Body temperature varies throughout the day whether you’re sick or healthy. If you take your daughter’s temperature three times a day for a number of days, you will see that the highest readings come in the evening. Similarly, if she is sick, you are more likely to find high temperature at 9pm rather than 9am. This diurnal variation in body temperature causes two problems for parents. First, it’s harder to manage high fevers at night when everyone is trying to get some sleep. Second, if your feverish child wakes up cool, you may think all is well until the fever returns in the afternoon or evening. Although it’s not always clear when a child isn’t contagious, most schools have adopted a 24-hour fever free policy because they know temperatures can come back as the day progresses. That’s why you shouldn’t take your kids to school the morning after a feverish night.
It’s common knowledge that people are usually diagnosed with mononucleosis (mono) during adolescence. This is the reason it’s often referred to as the “kissing disease.” What lots of people don’t know, however, is that about 20 percent of children get mono before age ten.
The explanation for this fact lies in the way the human body responds to infections. When a person comes down with an illness, his immune system produces antibodies to help kill the invading microorganism. The first antibodies the body produces are in the IgM class. These antibodies are present for about three months after which they disappear from the circulation.
A month or so after the body starts producing IgM antibodies, it makes IgG antibodies to the same viral or bacterial agent. However, IgG antibodies are produced continuously and will remain in a person’s bloodstream for life. The reason you don’t get the same infection more than once is because IgG antibodies are always around, and they prevent the infection if you are exposed to the virus or bacteria in the future. This is what it means to be “immune” to something.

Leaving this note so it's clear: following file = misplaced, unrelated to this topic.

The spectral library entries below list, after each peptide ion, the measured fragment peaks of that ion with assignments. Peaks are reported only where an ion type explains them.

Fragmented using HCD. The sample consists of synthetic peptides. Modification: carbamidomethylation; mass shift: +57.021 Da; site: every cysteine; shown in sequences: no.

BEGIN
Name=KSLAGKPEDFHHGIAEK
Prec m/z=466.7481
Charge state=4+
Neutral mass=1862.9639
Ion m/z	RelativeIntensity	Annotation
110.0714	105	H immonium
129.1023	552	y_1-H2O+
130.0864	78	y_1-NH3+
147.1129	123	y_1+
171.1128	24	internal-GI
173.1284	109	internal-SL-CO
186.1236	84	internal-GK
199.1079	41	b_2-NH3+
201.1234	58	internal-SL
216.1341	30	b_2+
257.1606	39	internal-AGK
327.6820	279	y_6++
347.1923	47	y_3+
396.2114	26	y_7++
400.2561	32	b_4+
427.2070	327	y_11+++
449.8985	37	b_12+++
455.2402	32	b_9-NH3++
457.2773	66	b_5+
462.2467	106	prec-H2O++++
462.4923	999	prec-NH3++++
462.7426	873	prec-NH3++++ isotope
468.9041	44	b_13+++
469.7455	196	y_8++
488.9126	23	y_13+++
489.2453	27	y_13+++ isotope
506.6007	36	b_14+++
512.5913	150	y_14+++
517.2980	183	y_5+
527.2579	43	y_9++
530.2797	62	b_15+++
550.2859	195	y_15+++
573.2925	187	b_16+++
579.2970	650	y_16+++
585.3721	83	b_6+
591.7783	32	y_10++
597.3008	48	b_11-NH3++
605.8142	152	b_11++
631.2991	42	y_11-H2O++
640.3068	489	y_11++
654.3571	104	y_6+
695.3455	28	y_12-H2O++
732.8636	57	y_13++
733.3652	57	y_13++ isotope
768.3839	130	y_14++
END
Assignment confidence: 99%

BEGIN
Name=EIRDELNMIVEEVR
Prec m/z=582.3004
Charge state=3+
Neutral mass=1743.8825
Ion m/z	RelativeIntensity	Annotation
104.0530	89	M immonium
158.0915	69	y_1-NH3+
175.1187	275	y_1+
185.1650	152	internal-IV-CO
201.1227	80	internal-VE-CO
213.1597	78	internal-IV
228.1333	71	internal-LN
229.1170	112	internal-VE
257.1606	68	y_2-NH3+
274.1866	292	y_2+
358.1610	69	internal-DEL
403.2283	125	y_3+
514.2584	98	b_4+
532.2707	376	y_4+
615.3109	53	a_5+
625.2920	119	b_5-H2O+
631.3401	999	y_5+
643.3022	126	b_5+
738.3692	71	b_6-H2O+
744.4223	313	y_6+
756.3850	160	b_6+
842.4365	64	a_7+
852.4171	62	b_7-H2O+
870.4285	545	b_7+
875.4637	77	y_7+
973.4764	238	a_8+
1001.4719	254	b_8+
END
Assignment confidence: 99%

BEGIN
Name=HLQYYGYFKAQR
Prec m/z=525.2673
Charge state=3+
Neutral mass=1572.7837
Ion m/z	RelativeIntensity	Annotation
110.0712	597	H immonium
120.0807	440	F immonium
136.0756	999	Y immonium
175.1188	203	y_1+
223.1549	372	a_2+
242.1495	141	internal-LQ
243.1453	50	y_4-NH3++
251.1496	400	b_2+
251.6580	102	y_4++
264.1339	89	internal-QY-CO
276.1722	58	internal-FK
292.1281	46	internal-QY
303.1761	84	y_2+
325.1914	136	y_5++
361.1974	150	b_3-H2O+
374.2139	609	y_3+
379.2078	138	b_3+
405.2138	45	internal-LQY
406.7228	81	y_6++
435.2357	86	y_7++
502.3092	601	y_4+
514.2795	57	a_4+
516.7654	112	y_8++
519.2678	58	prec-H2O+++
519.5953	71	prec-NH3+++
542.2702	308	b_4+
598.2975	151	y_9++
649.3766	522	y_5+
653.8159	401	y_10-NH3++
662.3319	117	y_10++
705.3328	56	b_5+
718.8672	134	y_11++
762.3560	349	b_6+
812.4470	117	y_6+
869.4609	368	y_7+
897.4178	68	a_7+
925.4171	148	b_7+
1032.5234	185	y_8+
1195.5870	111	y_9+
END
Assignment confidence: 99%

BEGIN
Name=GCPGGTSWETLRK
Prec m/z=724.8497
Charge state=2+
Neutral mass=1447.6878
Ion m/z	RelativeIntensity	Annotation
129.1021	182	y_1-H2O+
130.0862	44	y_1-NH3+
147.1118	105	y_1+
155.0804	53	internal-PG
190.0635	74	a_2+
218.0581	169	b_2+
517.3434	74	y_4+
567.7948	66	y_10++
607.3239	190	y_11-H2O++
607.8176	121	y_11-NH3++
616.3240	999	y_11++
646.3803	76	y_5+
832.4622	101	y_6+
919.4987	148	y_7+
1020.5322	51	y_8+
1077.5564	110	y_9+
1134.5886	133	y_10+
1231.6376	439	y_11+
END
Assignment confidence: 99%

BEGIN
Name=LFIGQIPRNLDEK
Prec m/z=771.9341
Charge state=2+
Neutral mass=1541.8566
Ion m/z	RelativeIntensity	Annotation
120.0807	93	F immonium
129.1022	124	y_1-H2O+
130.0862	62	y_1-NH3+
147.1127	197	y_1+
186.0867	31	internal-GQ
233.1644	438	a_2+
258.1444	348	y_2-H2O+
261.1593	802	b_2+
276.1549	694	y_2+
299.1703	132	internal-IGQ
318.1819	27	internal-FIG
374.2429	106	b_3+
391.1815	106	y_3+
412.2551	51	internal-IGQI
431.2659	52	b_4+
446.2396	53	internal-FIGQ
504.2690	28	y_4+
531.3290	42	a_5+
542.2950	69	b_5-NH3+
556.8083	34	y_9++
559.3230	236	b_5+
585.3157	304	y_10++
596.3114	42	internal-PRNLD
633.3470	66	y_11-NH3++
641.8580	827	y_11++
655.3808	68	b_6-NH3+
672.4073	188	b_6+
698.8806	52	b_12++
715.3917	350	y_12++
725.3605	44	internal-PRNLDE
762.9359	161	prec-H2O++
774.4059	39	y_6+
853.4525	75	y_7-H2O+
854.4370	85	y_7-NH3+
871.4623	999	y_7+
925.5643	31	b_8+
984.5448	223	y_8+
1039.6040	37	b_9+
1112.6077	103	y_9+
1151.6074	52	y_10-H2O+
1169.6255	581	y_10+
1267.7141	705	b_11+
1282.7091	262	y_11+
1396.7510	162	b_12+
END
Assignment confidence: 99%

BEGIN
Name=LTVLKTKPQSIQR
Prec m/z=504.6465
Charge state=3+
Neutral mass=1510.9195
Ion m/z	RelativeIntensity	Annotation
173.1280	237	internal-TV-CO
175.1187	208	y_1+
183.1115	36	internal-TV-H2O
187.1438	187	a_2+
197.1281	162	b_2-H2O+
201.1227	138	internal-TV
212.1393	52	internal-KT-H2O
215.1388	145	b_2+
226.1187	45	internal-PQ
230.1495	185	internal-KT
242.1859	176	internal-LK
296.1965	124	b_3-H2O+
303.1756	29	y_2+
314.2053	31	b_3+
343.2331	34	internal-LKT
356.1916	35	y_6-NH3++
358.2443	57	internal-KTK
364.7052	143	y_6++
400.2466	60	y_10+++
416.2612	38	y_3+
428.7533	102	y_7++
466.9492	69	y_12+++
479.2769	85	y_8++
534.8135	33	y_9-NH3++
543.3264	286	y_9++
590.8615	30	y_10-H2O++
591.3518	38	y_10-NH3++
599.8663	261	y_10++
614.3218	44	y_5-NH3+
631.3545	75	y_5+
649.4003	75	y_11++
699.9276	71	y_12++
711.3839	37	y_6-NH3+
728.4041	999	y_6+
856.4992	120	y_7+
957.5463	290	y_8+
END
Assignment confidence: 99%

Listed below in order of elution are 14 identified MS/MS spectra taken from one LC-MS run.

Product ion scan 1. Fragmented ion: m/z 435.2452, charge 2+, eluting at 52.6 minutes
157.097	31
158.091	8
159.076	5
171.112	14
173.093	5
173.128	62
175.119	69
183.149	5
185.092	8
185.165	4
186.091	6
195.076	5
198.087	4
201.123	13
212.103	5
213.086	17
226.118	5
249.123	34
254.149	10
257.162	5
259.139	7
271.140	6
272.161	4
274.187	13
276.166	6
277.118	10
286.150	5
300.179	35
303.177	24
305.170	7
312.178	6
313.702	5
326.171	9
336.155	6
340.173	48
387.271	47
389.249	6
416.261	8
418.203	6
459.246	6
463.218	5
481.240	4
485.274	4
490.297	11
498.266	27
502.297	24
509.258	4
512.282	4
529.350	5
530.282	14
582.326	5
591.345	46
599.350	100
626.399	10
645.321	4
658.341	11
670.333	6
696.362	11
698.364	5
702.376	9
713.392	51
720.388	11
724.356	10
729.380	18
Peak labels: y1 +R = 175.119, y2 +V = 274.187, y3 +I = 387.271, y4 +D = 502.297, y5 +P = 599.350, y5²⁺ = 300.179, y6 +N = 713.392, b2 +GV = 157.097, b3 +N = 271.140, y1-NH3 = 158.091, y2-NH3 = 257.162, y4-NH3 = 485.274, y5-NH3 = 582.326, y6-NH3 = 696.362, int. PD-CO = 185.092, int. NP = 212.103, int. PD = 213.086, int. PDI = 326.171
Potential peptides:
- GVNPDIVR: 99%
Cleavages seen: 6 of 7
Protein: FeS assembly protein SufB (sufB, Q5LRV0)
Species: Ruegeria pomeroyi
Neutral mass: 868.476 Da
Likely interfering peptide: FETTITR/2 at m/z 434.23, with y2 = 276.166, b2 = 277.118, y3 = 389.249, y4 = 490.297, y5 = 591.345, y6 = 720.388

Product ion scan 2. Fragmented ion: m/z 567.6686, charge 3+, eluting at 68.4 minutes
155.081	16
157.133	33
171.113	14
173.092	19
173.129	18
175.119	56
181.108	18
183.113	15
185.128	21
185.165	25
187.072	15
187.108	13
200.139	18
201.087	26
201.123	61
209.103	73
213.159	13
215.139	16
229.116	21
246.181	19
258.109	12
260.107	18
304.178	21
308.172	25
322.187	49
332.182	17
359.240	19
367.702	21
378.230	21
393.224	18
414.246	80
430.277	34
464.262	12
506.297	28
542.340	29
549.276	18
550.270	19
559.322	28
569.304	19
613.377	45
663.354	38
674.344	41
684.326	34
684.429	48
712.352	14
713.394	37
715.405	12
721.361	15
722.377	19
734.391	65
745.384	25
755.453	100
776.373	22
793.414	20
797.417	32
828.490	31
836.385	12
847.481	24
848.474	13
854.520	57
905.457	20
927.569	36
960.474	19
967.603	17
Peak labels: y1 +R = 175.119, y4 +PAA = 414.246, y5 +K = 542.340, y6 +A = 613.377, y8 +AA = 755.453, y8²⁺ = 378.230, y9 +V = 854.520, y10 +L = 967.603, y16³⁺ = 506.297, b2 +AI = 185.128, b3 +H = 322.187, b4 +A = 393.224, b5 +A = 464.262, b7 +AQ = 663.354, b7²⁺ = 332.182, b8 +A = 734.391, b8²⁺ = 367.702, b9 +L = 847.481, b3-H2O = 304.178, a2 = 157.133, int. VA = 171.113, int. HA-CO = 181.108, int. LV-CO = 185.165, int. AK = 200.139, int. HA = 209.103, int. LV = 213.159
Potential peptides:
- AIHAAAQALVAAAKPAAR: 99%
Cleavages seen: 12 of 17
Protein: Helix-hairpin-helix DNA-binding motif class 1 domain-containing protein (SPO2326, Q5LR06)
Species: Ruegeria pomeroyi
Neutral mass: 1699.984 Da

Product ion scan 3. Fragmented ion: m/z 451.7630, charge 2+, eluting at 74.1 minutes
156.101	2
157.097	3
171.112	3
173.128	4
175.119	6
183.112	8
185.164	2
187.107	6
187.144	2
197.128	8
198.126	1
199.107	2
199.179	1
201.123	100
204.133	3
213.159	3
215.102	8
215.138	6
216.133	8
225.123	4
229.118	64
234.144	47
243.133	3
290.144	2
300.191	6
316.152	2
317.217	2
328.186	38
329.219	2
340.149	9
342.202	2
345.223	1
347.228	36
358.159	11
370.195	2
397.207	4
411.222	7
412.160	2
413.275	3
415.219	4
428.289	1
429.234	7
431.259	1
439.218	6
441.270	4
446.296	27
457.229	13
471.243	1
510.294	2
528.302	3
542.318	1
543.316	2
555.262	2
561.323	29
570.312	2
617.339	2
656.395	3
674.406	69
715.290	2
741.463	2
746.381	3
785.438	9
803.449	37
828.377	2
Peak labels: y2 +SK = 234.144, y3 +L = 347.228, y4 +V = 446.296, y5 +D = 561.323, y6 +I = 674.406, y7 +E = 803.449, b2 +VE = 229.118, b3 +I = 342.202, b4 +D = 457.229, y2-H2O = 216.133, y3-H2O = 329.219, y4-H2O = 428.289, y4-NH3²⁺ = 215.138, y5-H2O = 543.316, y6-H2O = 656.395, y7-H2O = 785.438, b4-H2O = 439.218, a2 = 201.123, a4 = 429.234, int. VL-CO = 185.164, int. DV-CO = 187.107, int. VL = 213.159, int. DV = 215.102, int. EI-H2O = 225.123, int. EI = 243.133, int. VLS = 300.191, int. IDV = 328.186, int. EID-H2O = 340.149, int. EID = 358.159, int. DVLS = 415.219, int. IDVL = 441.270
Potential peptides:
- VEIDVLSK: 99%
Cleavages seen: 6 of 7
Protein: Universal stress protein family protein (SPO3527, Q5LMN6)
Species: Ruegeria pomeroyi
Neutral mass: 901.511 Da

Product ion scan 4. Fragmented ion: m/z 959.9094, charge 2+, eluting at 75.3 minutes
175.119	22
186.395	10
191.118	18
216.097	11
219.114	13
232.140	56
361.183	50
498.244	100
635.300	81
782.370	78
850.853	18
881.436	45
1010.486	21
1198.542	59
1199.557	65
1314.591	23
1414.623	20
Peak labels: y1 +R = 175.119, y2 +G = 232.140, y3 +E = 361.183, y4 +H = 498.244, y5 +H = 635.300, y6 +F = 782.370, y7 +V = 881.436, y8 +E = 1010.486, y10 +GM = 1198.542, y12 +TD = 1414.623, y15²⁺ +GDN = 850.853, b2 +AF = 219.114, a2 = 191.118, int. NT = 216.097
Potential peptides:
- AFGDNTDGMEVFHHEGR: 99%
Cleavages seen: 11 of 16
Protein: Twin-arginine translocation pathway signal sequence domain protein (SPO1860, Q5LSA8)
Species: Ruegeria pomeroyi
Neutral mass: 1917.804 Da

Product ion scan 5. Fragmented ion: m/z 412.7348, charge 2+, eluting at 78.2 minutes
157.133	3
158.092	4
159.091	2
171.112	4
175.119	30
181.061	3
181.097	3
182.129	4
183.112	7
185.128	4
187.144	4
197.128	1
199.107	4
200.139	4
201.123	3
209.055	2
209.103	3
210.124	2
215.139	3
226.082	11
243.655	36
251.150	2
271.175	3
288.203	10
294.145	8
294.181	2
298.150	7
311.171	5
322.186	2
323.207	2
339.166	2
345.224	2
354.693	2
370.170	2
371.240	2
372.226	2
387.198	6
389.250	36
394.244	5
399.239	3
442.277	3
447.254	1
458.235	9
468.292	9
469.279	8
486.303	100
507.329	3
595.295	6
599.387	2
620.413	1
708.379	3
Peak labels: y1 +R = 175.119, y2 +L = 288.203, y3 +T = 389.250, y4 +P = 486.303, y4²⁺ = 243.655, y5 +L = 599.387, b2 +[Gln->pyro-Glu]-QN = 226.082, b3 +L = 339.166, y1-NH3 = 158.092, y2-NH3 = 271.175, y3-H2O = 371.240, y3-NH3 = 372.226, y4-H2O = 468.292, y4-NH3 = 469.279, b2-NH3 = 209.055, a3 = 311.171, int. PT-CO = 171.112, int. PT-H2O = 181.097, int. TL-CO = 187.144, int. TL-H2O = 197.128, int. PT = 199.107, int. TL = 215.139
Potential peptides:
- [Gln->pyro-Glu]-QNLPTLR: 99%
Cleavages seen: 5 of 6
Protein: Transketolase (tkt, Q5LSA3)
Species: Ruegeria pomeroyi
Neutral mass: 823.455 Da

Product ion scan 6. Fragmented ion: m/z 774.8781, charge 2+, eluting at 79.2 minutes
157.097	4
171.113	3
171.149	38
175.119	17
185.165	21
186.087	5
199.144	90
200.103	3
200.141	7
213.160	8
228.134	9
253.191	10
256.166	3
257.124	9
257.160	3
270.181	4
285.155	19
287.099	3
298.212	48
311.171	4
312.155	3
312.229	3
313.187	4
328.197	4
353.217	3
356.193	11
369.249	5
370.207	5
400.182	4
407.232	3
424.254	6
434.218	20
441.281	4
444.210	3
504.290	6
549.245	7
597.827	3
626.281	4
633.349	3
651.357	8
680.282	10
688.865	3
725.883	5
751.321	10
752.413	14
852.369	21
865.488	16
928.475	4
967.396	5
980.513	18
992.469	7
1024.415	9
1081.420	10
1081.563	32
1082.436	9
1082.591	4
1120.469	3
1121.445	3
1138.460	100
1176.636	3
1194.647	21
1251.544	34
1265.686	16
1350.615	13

Antibody production also explains how immunizations work. When you get a vaccine, your body is injected with a tiny amount of a killed or weakened biologic agent. Your body then makes antibodies to that microorganism so if you get exposed to the germ at a later time, you won’t get sick or you will have a milder form of the illness. In most cases, the body’s immune system is superior to vaccinations in terms of conferring future immunity. That’s why vaccines are not 100 percent effective. A notable exception is whopping cough, which is better prevented by vaccines than natural infection.
Okay, back to mononucleosis. When I draw blood to check for mono, I always test for IgM and IgG antibodies to the virus. If the patient’s IgM antibodies are positive, that means he currently has mono. However, if the IgM antibodies are negative, but the IgG antibodies are positive, that means he had mono at some point in the past, but does not have it now, i.e., the current infection is due to another virus. If the patient has a negative test for IgM and IgG antibodies that means he doesn’t have mono now and did not have it in the past either.
Parents almost never recall a preteen child having had mononucleosis because this age group does not get the classic mono symptoms: fever, swollen lymph nodes, horrible sore throat and fatigue. Instead, they usually have a fever that lasts for four or five days.